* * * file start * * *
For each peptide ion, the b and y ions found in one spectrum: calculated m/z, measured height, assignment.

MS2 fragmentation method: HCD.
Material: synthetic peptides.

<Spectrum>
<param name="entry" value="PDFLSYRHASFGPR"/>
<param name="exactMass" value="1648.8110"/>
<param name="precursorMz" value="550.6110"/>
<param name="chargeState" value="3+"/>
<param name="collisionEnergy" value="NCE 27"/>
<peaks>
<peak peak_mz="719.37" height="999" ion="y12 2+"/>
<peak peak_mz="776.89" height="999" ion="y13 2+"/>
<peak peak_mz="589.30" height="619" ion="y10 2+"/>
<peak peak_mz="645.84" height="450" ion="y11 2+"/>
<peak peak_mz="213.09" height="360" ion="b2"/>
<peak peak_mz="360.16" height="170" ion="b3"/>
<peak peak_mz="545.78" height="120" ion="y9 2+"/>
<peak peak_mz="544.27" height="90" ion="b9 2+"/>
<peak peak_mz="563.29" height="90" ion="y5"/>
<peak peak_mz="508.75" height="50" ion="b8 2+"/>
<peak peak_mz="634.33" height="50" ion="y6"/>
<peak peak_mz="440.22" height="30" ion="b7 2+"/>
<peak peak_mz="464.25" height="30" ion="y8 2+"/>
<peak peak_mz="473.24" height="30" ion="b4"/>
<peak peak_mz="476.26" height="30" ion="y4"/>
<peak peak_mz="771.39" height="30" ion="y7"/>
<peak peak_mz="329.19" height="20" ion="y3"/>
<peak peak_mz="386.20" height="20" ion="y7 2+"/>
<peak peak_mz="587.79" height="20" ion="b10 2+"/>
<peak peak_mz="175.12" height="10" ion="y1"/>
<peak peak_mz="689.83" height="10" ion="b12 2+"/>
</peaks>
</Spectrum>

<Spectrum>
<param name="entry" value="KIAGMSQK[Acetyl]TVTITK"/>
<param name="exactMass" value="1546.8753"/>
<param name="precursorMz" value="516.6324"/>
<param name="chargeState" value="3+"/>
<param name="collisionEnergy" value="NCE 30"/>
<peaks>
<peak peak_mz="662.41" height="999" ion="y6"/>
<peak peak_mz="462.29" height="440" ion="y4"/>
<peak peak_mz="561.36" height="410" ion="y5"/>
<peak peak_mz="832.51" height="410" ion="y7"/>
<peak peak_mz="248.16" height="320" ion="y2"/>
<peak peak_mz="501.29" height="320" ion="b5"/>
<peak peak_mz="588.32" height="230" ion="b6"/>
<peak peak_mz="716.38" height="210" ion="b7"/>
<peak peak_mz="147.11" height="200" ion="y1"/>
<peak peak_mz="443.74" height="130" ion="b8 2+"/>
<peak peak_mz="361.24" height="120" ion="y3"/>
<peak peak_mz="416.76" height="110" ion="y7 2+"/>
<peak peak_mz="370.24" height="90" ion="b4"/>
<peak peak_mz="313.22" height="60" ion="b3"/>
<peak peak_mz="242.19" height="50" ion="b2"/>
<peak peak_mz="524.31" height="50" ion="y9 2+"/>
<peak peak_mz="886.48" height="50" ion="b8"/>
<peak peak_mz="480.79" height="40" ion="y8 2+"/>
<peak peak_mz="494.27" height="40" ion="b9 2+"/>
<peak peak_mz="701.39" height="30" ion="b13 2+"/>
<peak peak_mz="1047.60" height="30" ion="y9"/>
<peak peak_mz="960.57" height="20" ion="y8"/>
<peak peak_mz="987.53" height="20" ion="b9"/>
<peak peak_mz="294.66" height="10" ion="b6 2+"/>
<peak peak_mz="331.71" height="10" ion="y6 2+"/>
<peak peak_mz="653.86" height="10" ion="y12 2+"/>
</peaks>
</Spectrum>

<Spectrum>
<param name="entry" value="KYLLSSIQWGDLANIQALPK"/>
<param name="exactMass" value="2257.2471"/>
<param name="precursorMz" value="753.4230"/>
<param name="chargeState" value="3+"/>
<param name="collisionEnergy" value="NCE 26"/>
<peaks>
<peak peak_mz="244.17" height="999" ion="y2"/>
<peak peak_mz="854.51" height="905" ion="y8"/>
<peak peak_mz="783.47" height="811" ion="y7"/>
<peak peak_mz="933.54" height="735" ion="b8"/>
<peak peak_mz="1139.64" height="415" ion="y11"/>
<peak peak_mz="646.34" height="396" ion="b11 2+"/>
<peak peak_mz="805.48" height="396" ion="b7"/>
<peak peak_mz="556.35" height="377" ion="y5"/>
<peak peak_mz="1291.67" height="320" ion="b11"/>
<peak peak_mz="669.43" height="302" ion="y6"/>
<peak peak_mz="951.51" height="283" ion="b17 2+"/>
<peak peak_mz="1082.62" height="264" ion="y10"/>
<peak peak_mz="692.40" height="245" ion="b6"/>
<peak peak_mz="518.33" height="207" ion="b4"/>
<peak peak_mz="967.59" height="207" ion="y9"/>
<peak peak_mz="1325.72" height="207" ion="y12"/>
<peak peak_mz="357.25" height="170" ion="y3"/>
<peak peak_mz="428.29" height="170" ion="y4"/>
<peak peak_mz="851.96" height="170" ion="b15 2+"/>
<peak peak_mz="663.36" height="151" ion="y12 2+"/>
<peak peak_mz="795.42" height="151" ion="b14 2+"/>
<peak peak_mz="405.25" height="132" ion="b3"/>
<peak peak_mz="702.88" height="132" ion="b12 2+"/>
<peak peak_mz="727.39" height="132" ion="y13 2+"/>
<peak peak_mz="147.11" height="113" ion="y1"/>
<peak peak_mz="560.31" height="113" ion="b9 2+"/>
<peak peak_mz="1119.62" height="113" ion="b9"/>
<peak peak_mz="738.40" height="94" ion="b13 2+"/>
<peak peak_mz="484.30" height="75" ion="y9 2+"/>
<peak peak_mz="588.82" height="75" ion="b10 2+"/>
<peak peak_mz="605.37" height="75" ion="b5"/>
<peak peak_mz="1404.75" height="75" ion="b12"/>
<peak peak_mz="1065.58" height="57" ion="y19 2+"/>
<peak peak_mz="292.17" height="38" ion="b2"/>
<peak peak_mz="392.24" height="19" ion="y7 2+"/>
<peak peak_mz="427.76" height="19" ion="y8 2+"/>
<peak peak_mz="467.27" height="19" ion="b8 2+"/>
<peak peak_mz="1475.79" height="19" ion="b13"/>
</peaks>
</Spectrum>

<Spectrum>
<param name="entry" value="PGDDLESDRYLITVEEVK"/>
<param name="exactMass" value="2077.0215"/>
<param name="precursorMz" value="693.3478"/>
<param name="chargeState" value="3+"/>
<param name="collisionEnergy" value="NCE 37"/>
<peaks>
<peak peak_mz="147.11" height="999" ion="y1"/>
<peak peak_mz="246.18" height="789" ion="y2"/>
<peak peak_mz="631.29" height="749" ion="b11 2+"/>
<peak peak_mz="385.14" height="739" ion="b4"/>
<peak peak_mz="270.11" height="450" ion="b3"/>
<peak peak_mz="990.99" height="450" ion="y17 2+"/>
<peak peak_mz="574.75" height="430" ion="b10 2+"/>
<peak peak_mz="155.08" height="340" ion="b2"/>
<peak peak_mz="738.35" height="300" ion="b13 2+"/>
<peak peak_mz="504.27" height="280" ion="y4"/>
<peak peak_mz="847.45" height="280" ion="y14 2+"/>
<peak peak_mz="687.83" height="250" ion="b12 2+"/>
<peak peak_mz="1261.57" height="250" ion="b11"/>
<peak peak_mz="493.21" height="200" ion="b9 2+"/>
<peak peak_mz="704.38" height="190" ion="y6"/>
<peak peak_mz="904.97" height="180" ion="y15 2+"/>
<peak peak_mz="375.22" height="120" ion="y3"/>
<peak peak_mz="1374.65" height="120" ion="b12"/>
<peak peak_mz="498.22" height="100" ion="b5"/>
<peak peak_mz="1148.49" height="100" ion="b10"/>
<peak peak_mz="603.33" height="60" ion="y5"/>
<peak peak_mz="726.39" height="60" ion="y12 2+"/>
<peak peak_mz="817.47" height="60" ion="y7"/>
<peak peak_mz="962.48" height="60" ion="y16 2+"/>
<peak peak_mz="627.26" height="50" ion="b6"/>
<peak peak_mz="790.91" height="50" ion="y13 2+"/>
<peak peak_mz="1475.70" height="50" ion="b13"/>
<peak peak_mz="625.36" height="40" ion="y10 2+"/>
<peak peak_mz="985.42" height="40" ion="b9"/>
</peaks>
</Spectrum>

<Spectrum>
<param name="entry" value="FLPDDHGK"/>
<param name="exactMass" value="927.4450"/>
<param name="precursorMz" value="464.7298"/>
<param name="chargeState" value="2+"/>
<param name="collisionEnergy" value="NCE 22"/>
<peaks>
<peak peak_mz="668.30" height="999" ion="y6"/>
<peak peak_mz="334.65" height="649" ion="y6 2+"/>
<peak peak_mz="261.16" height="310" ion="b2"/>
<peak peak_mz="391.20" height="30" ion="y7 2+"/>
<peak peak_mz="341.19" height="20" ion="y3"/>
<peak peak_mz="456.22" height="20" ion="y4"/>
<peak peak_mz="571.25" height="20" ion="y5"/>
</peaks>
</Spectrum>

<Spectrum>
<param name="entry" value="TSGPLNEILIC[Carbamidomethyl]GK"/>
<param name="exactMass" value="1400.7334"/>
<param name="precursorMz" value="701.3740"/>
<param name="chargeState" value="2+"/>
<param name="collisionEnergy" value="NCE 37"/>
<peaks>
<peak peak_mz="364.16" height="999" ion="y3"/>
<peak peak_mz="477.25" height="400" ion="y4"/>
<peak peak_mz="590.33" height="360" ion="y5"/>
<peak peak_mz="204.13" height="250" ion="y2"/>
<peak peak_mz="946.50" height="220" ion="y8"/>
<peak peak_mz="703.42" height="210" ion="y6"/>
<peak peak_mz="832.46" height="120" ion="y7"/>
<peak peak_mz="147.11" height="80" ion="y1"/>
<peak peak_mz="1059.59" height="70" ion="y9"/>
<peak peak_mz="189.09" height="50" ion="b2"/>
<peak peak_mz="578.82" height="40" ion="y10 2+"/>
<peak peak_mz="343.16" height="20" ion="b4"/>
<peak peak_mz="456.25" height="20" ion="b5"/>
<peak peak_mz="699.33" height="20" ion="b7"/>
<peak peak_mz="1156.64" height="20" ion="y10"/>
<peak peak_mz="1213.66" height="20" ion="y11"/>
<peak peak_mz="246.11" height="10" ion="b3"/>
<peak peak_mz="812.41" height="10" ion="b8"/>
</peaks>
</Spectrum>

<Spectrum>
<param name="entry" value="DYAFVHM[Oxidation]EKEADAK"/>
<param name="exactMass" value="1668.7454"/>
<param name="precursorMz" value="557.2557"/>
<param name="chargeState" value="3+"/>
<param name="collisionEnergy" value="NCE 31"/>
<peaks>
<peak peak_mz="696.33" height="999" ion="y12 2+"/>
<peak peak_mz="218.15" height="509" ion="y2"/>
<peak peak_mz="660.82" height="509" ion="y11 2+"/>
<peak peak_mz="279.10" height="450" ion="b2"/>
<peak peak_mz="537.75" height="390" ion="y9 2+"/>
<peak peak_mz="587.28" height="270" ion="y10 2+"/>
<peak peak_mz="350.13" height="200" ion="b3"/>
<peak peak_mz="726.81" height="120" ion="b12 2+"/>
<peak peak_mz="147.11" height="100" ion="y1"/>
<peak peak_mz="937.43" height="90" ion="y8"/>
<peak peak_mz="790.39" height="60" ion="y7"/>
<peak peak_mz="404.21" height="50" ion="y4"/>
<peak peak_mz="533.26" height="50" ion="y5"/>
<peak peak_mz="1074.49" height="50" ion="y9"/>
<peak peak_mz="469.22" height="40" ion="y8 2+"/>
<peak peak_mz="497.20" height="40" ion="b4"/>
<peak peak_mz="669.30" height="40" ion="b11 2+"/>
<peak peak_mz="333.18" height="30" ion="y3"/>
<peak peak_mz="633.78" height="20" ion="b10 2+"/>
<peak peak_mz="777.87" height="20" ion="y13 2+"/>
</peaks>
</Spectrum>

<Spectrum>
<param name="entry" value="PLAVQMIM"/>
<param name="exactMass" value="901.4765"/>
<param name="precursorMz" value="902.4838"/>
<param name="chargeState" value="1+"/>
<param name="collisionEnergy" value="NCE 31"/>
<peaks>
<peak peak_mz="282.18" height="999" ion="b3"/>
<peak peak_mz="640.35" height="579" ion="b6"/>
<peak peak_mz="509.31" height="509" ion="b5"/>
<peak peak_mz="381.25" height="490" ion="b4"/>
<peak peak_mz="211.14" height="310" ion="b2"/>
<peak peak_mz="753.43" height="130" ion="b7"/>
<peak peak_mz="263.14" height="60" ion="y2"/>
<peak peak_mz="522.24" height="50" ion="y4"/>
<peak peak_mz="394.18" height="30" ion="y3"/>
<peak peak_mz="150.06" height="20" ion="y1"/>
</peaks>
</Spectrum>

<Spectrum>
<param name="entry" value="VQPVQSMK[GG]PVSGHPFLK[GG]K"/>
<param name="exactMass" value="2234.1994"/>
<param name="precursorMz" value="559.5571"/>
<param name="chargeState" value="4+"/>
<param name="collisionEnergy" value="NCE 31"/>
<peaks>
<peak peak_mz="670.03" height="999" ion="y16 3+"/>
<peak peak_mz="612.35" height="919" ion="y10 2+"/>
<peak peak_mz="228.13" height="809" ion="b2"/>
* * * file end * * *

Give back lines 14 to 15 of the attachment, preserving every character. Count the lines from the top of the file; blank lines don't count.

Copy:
<peak peak_mz="645.84" height="450" ion="y11 2+"/>
<peak peak_mz="213.09" height="360" ion="b2"/>